Finally, ETFs with a good tracking record is usually better to buy than those with short track records. The tracking record is how closely the ETF tracks the benchmark. The closer, the better. Going back to the original point, ETFs with the highest assets under management will also tend to have higher trading volume, low expenses, and good tracking. For this reason, the most important thing to look for in the best ETFs is assets under management.
10 Best ETFs by Assets Under Management (AUM)
The best ETFs most often have the highest assets under management (AUM). This is because they will also have higher trading volume, which cuts down on the spread between the asking price and the buying price. Also, higher AUM indicates a higher quality fund with a long track record.
Here are the largest 10 ETFs by assets (AUM), rounded to the nearest billion:
Spider S&P 500 (SPY), AUM $278 Billion
This fund is the oldest ETF on the market. SPY tracks the S&P 500 index, which includes about 500 of the largest U.S. stocks. SPY has an expense ratio of 0.09% or $9 for every $10,000 invested.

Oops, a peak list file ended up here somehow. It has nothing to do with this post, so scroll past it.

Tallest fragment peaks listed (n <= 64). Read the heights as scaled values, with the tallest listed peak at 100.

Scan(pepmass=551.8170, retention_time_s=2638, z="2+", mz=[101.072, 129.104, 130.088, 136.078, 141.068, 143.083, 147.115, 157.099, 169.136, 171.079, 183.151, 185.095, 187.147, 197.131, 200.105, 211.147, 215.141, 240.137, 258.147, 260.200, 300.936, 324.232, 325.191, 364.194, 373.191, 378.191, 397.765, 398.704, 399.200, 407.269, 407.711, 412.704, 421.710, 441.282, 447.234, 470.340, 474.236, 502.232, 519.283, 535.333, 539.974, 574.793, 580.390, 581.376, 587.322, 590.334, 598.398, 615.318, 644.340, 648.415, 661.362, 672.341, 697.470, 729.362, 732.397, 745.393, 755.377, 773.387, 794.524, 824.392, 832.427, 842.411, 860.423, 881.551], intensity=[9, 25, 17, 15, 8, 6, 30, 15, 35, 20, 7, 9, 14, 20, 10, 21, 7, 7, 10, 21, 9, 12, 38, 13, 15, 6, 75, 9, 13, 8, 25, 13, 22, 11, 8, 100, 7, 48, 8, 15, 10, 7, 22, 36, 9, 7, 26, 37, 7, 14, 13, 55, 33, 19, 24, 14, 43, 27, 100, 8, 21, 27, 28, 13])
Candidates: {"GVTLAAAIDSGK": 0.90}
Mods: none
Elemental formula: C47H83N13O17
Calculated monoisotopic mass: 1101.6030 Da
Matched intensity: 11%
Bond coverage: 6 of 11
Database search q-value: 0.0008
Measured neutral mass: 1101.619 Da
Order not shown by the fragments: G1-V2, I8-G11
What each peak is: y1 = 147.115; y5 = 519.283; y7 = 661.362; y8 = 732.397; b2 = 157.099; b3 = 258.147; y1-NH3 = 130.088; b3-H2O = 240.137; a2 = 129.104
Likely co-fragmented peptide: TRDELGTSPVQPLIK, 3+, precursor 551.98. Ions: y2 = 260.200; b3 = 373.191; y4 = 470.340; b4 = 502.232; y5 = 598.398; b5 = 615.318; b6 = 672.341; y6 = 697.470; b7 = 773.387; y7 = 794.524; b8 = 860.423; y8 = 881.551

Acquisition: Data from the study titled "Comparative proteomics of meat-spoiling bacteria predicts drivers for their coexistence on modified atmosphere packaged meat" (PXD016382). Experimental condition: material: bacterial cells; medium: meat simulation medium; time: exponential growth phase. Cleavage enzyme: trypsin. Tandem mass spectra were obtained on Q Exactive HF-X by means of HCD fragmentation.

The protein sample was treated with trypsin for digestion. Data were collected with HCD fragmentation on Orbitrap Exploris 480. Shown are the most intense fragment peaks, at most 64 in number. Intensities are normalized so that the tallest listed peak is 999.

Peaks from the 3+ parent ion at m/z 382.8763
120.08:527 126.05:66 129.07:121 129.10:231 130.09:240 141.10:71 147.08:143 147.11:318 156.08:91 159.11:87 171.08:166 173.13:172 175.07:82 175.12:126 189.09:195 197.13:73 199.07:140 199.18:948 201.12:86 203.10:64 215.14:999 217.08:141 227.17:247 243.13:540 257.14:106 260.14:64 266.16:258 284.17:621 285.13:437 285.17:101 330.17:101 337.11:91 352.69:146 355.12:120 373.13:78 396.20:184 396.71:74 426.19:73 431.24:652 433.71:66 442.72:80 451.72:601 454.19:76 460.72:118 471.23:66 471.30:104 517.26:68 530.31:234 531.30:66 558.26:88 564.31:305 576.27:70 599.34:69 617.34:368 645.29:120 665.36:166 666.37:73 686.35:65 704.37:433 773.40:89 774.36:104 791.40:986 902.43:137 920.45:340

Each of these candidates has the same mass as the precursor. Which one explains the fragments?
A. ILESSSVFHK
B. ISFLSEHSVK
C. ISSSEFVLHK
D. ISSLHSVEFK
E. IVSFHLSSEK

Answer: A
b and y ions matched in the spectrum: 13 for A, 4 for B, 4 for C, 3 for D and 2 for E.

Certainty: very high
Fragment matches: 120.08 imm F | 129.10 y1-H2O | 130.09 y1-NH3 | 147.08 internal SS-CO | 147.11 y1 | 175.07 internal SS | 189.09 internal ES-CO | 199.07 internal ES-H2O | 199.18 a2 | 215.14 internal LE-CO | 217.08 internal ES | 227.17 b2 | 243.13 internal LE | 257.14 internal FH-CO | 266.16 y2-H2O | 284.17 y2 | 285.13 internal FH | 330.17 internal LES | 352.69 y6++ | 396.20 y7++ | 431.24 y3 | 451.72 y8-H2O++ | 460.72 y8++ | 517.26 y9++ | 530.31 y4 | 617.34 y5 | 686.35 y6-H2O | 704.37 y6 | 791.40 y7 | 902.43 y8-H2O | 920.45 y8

iShares Core S&P 500 (IVV), AUM $179 Billion
iShares, by BlackRock, is the largest ETF company in the world and IVV is it's biggest fund. IVV tracks the S&P 500 index and has extremely low expenses at just 0.04%, which is among the lowest that tracks the S&P 500.
Vanguard Total Stock Market ETF (VTI), AUM $115 Billion
The original pioneer of indexing, Vanguard has some of the best ETFs with high assets on the market. Like their popular mutual fund, Vanguard Total Stock Market Index (VTSAX), VTI tracks the Dow Jones U.S. Total Stock Market Index, which includes the entire U.S. stock market of over 3,500 stocks. The expense ratio for VTI is extremely low at 0.03%.
Vanguard S&P 500 ETF (VOO), AUM $113 Billion
VOO is another ETF that tracks the S&P 500 but it's also one of the cheapest with a low expense ratio of just 0.03%.
Invesco QQQ (QQQ), AUM $76 Billion
QQQ tracks the NASDAQ 100, which primarily consists of technology stocks, with some healthcare, biotechnology, and consumer discretionary stocks included. The expense ratio for QQQ is 0.20%.